Smartphone-enabled electronic door locks such as the Unikey
and Goji do
have advantages over their traditional counterparts – digital “keys” can be sent to multiple users’ phones, access to locked rooms can be limited to specific dates and/or times for certain users, and keys stored on lost phones can simply be deactivated. However, as with just about any electronic version of a purely-mechanical device, they do introduce one complicating factor: they require a power supply. The Recordura lock, however, generates its own electricity when users push on its handle.
However efficient a prison may be, it still typically expends significant energy resources. But what if a prison could actually create
power, rather than just consume it? That's the thinking behind lecturer in architecture Dr. Margot Krasojevic's futuristic offshore floating Hydroelectric Waterfall Prison concept, which isn't just self-sustaining, but produces excess energy for homes on the mainland too.
SEED Collaborative has teamed up with Method Homes for the construction of what it hopes will become the first modular building to pass the Living Building Challenge. The SEEDclassroom is designed to be a portable teaching space available at short notice, and yet one which meets its own energy and water needs.
Dutch studio Haiko Cornelissen Architecten has revealed a rethink of the typical Panamanian holiday home that breaks away from the current format by using sliding wooden doors that traverse the entire width of the building. To be located twenty minutes outside of the city in Cerro Azul, the sideways approach of the Air Villa design aims to provide an energy efficient dwelling with maximum exposure to the surrounding environment.
Architects are increasingly designing houses which produce as much energy as they consume, which has led to a plethora of innovative sustainable homes, some conventional in design
and some decidedly not
. The Mo Ventus luxury house concept from Todd Theodore Fix of FIXd Architecture/Design falls squarely in the latter category, with plans that call for retractable screens that regulate heat and light, along with a curved design to harness wind power more efficiently.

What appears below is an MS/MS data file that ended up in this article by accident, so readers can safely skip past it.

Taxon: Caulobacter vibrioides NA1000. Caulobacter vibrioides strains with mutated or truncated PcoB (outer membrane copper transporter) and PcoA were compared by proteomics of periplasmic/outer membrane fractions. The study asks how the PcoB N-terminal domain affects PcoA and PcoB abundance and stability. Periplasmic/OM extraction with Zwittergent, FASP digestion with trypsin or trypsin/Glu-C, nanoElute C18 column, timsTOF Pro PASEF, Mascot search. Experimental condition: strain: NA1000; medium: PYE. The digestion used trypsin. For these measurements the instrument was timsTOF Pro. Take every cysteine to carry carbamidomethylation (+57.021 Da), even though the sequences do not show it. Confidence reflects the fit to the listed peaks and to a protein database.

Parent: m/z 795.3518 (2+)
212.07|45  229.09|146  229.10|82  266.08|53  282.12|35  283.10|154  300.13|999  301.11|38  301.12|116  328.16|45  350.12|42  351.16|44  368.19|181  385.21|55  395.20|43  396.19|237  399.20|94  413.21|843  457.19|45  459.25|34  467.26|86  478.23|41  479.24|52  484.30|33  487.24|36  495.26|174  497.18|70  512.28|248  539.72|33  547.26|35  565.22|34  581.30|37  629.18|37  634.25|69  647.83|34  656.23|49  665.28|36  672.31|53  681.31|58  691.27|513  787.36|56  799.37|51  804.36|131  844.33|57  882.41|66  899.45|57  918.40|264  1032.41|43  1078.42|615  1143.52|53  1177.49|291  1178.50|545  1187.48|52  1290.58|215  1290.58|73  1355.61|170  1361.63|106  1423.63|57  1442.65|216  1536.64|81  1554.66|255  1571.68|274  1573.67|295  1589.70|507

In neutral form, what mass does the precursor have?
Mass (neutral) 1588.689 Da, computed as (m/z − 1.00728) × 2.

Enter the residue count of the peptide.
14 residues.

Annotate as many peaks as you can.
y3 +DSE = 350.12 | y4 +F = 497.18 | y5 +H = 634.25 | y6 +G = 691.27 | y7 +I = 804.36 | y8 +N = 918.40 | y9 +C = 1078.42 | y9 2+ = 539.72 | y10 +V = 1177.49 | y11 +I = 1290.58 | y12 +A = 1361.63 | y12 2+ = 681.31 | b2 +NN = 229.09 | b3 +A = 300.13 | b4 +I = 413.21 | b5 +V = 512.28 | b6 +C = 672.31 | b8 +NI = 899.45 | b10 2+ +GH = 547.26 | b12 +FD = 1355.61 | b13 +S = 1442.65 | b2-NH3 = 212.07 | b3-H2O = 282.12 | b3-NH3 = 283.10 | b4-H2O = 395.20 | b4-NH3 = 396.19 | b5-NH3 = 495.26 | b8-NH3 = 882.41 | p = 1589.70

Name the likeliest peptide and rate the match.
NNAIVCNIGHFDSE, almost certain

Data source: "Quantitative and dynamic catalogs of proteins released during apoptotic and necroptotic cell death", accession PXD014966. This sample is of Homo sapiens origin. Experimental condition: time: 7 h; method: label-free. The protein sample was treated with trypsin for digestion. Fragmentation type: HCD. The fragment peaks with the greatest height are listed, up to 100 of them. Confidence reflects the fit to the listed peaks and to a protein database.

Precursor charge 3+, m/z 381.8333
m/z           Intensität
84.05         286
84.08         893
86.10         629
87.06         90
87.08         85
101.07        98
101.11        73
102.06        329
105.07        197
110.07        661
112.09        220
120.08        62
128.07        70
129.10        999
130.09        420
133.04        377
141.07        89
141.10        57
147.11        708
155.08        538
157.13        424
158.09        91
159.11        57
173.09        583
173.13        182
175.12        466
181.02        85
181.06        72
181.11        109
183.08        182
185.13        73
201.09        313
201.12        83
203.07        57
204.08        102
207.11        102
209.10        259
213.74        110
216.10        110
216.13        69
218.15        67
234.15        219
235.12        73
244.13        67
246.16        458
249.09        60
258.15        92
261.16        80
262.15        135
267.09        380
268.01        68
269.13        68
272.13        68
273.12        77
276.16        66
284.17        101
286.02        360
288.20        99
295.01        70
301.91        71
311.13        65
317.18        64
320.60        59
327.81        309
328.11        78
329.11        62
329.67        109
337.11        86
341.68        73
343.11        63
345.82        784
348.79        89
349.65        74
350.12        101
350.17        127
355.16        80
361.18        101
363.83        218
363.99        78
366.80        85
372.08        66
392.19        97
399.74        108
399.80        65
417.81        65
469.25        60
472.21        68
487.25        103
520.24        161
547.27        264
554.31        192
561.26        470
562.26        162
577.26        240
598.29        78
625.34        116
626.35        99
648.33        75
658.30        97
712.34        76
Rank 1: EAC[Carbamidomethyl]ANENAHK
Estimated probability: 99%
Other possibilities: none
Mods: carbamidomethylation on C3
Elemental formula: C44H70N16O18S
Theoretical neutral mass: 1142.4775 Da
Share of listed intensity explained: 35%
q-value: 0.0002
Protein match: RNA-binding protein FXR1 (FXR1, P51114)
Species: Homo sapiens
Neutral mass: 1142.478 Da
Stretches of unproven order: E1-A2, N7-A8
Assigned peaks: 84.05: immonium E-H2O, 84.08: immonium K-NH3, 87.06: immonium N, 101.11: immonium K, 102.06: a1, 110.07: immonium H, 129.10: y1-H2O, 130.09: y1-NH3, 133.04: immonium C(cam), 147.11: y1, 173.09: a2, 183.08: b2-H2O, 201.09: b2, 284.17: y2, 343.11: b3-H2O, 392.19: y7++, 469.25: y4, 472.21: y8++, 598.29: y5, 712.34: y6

Drugstore chain giant Walgreens has announced its intention to build what the company believes will be the first net zero retail store in the United States. Once open for business, engineers anticipate that the combination of solar panels, wind turbines, geothermal technology, energy-efficient building materials, LED lighting and ultra-high-efficiency refrigeration will allow the new store to produce energy equal to or greater than it consumes.
In some cities, the airport can be the busiest place for miles and tends to consume a fair amount of energy as a result. It's no wonder then that several modern airports have started incorporating more green technology into their designs, like photovoltaic panels
and wind-powered generators
. Now the city of Amman, Jordan is getting in on the trend with the recently opened Queen Alia International Airport, which features an energy efficient, modular design modeled after palm fronds.
We've seen plenty of impressive net zero houses in the past, from the motion-controlled CHIP House
in California to the budget-priced Sosoljip
in South Korea. But one issue that seems predominant in most energy-neutral homes is that they typically take on a design that doesn't suit many suburban areas. That may soon change though with the first Active House, which uses natural lighting and ventilation to reduce its energy consumption while still blending in with the architecture of the surrounding neighborhood.
If you live near the Mediterranean Sea, you might be familiar with little balls of seaweed that regularly wash up on the beach. These come from the Posidonia oceanica plant (better known as Neptune grass), and are generally thought of as a nuisance. Now, however, Germany’s Fraunhofer Institute for Chemical Technology is involved in a project that’s converting the little balls into high-quality building insulation.
Modern passive house it may be, but as its name suggests, the showstopper at Equinox House in Bulgaria harkens to ancient times when humans built buildings in veneration to heavenly bodies. A narrow aperture in the roof transforms the house into a solar calendar leading it's designer, Ignatov Architects, to refer to the house as a "celestial instrument."